There is a recurring debate among friends and family as to when is an appropriate time to pull out the Christmas decorations and start celebrating the season whole-hog. I am notorious for being one of the earliest pro-Christmas folks. I guess I come by it naturally; my mother is the same way, and some of my favorite childhood memories involve dancing around the living room with all the “normal” lights off, giddy in the glow of twinkling Christmas lights. It seems that every year, I can’t wait for an excuse to pull out gallons of green and red stuff, sparkling garland, and absurd knick-knacks, crank up the Bing Crosby, and bake until my oven dies of exhaustion.
But what used to be such a joyous time of year in my childhood has never really been the same as an adult. Perhaps the reason I’m so anxious to start this time of year is because I feel absolutely overwhelmed at the thought of cramming it into just under 4 weeks. If we really wait until December 1st like so many people would prefer, that gives us 23 days to decorate, shop, wrap, party, bake, and execute every tradition that remains important to us. (In my case, 22 days, since my youngest’s birthday falls on the oh-so-inconvenient day before Christmas Eve. I firmly refuse to be one of those Scrooge Moms who does a holiday/birthday combo celebration.) Where’s the time to relax? To just chill and enjoy? To dance around the living room beneath the twinkling lights?
I know, I know. I should throw out a few of those “must-dos”, forget some of the less important traditions, take more time to relax and enjoy. But that’s easier said than done. Especially since every year, I end up feeling like I failed at doing the Christmas thing to my own satisfaction.
See, there’s this thing called burnout.
Most people probably experience it right about when they should – as soon as the presents are opened, the wrapping paper disposed of, and the bellies full of Christmas dinner. But I experience burnout much earlier – somewhere around, you guessed it, mid-December. By the time holiday preparations and celebrations are in full swing for everyone else, I feel deflated and overwhelmed. I realize how little I’ve accomplished; my house is still half-decorated, I’ve barely picked up a few filler presents and wrapped absolutely nothing; I’ve managed to watch exactly 2 Christmas movies of the eighty million I own.
I spend so much time forcing myself to wait, to hold off for a couple more weeks, that by the time I should be in the ultimate Christmas spirit, I’ve lost my mojo. I’ve never figured out the solution to this problem, and I’m not sure if I ever will.
But I’ve come to realize that my kids are never going to enjoy the magic of the Christmas season if their only memories of it are frazzled Mommy complaining that half the decorations never made it out of the box. My whining about it feels like a disclaimer – as if by letting everyone know that half the decorations never got put up, I’ve taken responsibility for being a holiday failure, so we can all move on and enjoy a mediocre Christmas. Yet, as a child, I never could have told you if my mom left half the Christmas decorations in the box; all it took was one glorious string of lights to turn our living room into a magical wonderland.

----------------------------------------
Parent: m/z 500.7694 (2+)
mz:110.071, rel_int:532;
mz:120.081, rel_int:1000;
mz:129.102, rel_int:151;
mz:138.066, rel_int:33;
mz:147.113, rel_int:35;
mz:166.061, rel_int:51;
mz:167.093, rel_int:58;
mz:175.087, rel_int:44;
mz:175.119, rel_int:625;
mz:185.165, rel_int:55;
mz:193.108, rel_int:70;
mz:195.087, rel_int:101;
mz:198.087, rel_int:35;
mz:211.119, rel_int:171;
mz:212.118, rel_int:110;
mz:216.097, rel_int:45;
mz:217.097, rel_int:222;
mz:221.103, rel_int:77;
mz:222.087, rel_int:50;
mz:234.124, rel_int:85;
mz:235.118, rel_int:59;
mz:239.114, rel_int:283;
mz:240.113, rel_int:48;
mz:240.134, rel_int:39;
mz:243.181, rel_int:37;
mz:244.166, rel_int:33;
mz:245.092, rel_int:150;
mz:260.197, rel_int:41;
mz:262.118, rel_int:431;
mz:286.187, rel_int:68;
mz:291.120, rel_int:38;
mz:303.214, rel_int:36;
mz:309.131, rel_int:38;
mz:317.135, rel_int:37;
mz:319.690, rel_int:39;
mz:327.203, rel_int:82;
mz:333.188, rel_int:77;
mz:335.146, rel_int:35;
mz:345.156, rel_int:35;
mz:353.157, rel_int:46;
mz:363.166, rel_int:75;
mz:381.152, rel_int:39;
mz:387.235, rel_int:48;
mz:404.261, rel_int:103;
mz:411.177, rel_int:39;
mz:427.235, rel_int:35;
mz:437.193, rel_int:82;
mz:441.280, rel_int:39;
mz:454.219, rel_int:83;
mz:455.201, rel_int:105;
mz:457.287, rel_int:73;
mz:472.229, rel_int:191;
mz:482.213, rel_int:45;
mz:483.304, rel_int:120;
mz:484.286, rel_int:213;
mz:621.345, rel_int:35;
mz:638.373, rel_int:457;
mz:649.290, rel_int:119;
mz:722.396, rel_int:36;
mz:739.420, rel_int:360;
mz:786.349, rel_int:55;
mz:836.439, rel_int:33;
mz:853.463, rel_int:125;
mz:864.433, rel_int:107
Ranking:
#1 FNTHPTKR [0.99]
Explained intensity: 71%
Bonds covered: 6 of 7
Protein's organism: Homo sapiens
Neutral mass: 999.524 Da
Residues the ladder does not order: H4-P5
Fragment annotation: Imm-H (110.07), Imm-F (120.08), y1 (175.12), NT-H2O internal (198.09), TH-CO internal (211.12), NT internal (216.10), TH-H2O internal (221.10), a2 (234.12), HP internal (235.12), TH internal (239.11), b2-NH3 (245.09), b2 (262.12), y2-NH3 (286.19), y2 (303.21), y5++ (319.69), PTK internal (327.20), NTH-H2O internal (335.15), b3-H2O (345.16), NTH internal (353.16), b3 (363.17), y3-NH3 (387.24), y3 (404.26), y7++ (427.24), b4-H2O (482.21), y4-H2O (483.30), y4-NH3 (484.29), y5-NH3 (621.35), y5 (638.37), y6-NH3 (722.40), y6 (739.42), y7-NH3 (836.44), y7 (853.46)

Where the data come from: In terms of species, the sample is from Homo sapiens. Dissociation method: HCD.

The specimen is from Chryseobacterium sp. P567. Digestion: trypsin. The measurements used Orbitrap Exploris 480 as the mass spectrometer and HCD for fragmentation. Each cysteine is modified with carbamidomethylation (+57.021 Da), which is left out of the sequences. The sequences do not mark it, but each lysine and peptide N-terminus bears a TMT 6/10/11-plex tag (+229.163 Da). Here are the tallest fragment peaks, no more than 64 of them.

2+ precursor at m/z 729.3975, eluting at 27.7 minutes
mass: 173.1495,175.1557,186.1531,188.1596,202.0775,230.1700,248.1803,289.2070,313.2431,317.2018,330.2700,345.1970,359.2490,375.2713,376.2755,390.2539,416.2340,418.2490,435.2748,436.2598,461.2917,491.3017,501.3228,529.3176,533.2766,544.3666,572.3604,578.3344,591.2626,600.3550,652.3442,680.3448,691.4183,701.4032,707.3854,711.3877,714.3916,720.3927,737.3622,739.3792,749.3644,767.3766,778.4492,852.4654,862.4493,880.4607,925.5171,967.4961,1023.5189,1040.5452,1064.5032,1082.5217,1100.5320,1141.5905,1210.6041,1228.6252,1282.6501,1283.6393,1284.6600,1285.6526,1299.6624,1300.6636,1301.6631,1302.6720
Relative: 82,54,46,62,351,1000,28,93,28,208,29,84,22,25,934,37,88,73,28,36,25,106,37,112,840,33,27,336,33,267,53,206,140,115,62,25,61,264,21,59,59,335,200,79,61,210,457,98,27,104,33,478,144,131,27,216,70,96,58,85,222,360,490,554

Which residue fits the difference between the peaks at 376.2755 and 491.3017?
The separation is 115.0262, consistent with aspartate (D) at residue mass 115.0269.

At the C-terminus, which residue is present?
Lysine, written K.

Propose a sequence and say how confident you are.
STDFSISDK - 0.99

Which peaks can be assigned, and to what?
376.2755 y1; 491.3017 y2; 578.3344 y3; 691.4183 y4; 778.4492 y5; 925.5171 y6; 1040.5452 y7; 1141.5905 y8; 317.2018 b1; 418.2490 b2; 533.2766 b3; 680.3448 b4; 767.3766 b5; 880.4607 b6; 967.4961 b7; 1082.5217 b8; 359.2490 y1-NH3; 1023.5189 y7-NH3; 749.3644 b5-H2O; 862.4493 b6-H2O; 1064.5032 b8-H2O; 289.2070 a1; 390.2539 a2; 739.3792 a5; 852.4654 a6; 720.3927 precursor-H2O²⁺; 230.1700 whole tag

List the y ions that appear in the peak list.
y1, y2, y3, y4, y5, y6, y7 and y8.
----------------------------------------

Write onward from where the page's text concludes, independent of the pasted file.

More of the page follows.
I’m coming to terms with the fact that this is true for my kids, too. Each time I pull out a new string of lights, it’s a chorus of amazed gasps all over again. To them, the Christmas season was in full swing from the moment I let them have a candy cane. What they take with them into adulthood as their favorite part(s) of the Christmas season isn’t for me to decide, anyway. It’s not going to be the fact that Mom baked every type of Christmas cookie, watched Miracle on 34th Street four hundred times, and hung decorations until the house looked like the North Pole threw up. It will probably be the little things, the things that are beyond my control.
So I’m letting go.
To the best of my ability, I’m accepting the fact that there will probably never be a holiday season when I achieve my insane Martha-Stewart-meets-It’s-A-Wonderful-Life goals. I’m not sure why I have them, anyway. If I delve into the psychology of it all, I could say it’s because Christmastime was the only time growing up when I felt my family really come together – the one time when my dad could manage to shut his mouth on a hurtful comment, a time when my mom’s smile was more genuine than forced. And even if things became less than pleasant, I could always escape to the living room and lose myself under the Christmas lights. So the holidays, for me, represent a chance to right all the wrongs of the year, to Band-Aid all the times when I lost my temper with my kids (or my husband), to make sure positive memories far outweigh the negative before the calendar starts anew.
Perhaps there’s a similar realization for all of us at this time of year – a way in which we need to either let go or step it up. We owe it to our loved ones. We owe it to ourselves. It doesn’t have to be something big or life-changing; it can be as simple as forgiving someone (perhaps even yourself), moving on, or resolving to change an attitude that needs some work. There is no better time of year to appreciate the little things, yet I know perhaps better than anyone just how easy it is to get wrapped up – pun intended – in the big things.
Forget starting over in January. Let’s start in December.
…or, in my case, November.